I've never know any other career choice. Since I was little all I wanted to do was read and write.
I understood the stories had been written by people with imagination and determination. I pictured myself at my desk, pen and paper (I just dated myself) in hand, spending time weaving the characters in my head through mysteries, romances and the occasional western. Just like, or even better, than the stories that had swept me away all my life.
While I worked on that best selling novel (along with the several other story drafts and partial manuscripts) the publishing world began changing. Authors were learning the new "dark path" to publishing. "Indie-Publishing" or "Self-Publishing" was new and authors going this route were still being looked down upon by traditional publishers, media outlets and "real" authors.
I can't really tell you what I saw as the opportunity at that moment. Was it helping others acheive their own dreams, or mine of a really full library?
Podcasting was new too, and I was listening to all kinds, fascinated. Anyone could be behind the mic. Even me. So I figured it out, Blog Talk Radio made it super easy and free, and ta-da; PageReaders was born. And yes, I put the two words together like that on purpose. A purpose that I can no longer recall.
I hit up a few authors on LinkedIn, explaining the platform and benefits they'd receive from being guests on my show, for free. Those first few authors that took the plunge with me are still people I consider some of my closest friends.
Each show is about 30 minutes long and most focus on just one guest at a time. There are a few interviews where I had a rapid series of short Q & A's with authors who participated in anthologies, which were a lot of fun. A couple of books had been written by two people, so when I could, I'd interview both authors.
After each interviews I'd post it to my blog site and share it to the growing number of social media and news outlets available to me, a newbie in the world of author promotion. Over time the blog moved from Blogspot to WordPress. The world of Indie Publishing grew up and the money centered around self-pub'd authors got serious. Promotion became very, very important.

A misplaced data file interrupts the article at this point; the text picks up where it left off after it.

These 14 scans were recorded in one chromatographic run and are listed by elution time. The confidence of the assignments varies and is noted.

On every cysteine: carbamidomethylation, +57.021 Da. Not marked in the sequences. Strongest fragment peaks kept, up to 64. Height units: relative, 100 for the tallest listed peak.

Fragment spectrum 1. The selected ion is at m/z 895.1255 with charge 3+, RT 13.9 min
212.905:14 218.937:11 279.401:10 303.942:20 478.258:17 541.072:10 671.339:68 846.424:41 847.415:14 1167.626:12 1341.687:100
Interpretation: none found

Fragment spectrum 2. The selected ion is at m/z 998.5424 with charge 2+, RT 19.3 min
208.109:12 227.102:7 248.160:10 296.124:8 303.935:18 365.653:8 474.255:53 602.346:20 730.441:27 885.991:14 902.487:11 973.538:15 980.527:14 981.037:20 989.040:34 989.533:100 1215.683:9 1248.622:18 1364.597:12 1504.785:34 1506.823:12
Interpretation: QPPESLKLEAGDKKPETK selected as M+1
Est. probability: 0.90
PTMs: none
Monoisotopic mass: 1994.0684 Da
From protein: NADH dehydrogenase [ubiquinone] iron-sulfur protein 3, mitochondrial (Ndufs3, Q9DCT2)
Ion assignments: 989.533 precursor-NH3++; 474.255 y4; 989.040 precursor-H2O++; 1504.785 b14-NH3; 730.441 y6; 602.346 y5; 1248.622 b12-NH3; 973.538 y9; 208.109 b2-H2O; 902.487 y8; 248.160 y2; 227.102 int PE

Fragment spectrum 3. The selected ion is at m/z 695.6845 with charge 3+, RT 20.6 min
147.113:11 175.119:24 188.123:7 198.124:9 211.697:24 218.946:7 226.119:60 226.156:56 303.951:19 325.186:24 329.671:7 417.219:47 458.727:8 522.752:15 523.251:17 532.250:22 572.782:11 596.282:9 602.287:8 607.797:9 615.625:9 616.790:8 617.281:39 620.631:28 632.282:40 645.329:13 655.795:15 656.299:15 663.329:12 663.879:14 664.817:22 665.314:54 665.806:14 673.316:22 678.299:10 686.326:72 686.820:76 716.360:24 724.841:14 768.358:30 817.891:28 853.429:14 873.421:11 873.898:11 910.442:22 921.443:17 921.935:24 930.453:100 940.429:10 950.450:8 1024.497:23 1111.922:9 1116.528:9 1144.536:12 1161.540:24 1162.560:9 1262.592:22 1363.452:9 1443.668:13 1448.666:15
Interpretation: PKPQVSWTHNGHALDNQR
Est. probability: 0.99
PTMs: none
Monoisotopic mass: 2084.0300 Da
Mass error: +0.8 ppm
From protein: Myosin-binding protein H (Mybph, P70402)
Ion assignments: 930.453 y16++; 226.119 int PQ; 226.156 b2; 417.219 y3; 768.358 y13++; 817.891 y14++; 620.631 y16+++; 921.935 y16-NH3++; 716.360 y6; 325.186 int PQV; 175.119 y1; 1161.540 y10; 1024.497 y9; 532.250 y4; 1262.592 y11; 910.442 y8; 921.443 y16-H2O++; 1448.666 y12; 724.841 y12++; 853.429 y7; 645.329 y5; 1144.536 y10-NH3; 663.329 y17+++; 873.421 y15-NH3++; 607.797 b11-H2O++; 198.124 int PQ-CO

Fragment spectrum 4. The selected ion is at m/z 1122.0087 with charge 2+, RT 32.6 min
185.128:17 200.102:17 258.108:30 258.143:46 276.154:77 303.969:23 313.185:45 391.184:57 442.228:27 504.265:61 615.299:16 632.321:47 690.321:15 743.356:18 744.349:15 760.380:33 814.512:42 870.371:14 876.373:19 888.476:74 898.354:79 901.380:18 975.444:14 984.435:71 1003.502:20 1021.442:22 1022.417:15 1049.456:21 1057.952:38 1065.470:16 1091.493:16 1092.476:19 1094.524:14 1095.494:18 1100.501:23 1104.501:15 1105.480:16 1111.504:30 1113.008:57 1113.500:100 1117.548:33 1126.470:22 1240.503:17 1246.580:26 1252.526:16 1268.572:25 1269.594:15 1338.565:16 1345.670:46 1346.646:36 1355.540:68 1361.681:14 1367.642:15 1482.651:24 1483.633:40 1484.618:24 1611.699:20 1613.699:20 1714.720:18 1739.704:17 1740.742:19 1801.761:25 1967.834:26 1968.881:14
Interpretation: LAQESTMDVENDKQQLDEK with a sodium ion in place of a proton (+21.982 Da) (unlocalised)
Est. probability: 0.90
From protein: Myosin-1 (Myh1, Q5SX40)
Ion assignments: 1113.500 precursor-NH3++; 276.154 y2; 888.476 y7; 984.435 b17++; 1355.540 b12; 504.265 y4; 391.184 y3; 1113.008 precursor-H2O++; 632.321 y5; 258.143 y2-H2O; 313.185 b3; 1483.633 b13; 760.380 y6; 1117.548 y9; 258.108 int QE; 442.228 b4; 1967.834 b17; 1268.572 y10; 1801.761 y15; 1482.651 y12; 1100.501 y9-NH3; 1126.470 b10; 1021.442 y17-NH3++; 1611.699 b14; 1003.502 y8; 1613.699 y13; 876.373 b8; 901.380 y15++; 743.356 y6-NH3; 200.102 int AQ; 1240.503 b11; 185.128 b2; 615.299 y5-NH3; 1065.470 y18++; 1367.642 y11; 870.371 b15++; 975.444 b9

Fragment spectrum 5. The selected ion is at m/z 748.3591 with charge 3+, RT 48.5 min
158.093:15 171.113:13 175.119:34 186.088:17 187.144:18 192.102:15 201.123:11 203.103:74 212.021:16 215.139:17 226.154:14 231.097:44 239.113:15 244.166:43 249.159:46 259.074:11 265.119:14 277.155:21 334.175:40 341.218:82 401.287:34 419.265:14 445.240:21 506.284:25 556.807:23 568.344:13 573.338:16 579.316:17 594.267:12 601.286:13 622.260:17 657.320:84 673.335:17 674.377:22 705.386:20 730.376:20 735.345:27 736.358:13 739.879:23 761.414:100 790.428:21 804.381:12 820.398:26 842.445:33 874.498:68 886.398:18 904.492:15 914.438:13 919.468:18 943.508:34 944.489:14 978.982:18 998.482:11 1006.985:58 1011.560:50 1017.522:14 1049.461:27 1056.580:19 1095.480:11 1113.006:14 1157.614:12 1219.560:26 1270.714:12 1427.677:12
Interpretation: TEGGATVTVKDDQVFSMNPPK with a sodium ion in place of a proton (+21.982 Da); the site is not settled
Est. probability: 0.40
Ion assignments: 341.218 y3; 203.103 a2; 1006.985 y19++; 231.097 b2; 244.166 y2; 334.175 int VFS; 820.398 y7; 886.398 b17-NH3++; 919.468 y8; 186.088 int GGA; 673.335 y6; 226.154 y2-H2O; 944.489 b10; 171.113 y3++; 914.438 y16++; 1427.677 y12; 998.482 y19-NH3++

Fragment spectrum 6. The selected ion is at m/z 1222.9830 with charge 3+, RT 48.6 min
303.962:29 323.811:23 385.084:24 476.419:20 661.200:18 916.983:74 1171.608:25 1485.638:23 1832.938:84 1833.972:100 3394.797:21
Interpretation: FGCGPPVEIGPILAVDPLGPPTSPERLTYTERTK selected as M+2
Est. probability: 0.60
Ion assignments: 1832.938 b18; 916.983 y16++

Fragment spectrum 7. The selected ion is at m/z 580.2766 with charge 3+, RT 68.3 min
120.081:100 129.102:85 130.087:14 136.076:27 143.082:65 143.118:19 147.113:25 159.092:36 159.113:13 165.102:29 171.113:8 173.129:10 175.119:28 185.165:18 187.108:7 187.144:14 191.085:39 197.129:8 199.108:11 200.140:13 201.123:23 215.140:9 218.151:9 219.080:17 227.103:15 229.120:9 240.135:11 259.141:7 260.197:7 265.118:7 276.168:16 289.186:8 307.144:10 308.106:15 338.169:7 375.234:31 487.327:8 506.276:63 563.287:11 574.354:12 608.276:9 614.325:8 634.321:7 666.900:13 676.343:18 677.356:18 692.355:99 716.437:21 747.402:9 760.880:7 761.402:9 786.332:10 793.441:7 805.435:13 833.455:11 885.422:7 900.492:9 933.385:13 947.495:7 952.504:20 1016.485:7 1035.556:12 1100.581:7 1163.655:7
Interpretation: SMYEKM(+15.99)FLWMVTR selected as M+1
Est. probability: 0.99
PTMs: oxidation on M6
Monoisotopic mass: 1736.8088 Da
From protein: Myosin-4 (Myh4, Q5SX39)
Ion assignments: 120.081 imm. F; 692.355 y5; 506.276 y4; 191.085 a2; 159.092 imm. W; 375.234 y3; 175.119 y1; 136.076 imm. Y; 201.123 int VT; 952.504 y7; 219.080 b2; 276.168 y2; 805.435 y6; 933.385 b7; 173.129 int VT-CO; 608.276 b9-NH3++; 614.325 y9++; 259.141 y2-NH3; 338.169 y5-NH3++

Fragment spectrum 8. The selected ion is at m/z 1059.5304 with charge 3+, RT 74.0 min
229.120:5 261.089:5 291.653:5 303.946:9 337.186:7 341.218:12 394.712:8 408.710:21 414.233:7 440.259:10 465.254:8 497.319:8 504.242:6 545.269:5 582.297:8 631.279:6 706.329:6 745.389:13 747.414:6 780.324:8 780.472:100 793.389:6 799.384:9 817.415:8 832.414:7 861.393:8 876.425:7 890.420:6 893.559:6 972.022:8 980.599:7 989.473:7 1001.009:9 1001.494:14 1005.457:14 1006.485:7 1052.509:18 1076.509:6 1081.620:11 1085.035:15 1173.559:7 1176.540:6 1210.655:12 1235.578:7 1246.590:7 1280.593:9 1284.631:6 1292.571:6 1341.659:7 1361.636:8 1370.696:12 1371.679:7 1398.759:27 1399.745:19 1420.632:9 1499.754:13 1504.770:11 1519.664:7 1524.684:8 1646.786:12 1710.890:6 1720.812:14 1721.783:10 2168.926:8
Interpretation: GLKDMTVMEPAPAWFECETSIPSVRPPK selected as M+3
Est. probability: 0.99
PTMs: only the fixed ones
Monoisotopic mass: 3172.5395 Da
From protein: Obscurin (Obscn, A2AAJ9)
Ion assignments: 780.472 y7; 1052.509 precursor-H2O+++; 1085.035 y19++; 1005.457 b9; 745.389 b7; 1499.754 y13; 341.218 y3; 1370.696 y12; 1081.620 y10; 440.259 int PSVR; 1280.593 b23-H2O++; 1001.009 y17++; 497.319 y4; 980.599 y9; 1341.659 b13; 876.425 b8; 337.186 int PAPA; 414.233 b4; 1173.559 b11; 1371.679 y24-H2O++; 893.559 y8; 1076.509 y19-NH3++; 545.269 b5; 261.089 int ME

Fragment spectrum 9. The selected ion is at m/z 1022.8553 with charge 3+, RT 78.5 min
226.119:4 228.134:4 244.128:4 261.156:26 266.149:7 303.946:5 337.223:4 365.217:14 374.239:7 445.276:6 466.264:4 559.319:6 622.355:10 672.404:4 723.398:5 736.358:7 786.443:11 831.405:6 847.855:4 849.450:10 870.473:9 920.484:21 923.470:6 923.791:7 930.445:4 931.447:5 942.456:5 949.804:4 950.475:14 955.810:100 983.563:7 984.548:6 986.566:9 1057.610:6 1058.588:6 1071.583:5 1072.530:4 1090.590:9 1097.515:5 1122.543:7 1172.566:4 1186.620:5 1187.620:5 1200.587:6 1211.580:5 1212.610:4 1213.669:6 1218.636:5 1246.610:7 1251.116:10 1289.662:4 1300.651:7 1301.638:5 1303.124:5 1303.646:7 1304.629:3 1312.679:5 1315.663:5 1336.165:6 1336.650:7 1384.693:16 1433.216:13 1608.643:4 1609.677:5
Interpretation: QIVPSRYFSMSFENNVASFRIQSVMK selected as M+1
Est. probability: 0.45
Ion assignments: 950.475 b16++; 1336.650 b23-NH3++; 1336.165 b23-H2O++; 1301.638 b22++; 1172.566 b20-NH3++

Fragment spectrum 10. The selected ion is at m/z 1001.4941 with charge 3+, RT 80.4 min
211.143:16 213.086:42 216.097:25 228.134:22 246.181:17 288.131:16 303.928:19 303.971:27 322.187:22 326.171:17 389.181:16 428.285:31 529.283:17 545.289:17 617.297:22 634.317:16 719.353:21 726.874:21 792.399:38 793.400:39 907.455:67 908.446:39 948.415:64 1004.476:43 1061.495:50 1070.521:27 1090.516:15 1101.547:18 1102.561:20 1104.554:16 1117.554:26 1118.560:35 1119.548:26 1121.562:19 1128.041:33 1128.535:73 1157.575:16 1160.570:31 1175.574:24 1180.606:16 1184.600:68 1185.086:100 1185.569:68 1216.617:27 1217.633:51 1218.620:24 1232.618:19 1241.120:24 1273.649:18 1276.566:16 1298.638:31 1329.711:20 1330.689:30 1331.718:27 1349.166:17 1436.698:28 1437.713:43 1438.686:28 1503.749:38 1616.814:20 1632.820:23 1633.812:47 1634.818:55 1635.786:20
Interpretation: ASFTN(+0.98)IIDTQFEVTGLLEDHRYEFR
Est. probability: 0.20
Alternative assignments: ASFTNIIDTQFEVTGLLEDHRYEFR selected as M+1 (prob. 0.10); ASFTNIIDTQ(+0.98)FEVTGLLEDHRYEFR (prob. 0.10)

Around this time, I partnered with Aggie Villanueva to create Promotion a la Carte, an affordable service for authors, both traditionallly and self-pub'd, who needed more online exposure for their work. And with the number of books hitting the shelvs on a daily basis, standing out is the name of the game.
And since Aggie had seen both sides of the fence, having been both traditionally and self-published, she brought an understanding to the different promotional aspects available to each kind of author. She'd been around the block, she knew what lay around each bend.
Aggie and I worked hard and created a huge group of promotion "junkies" all working together to share the news of the authors we presented to them. It was fun, but it didn't necessarily create sales for the authors and it was a lot of sitting at a computer.
After a few years, we decided change was needed and we closed the business. I had an itching to try my own hand at writing and a few other hobbies. Aggie had decided to leave the southwestern desert and head for the southern coastal region. We remain friends to this day.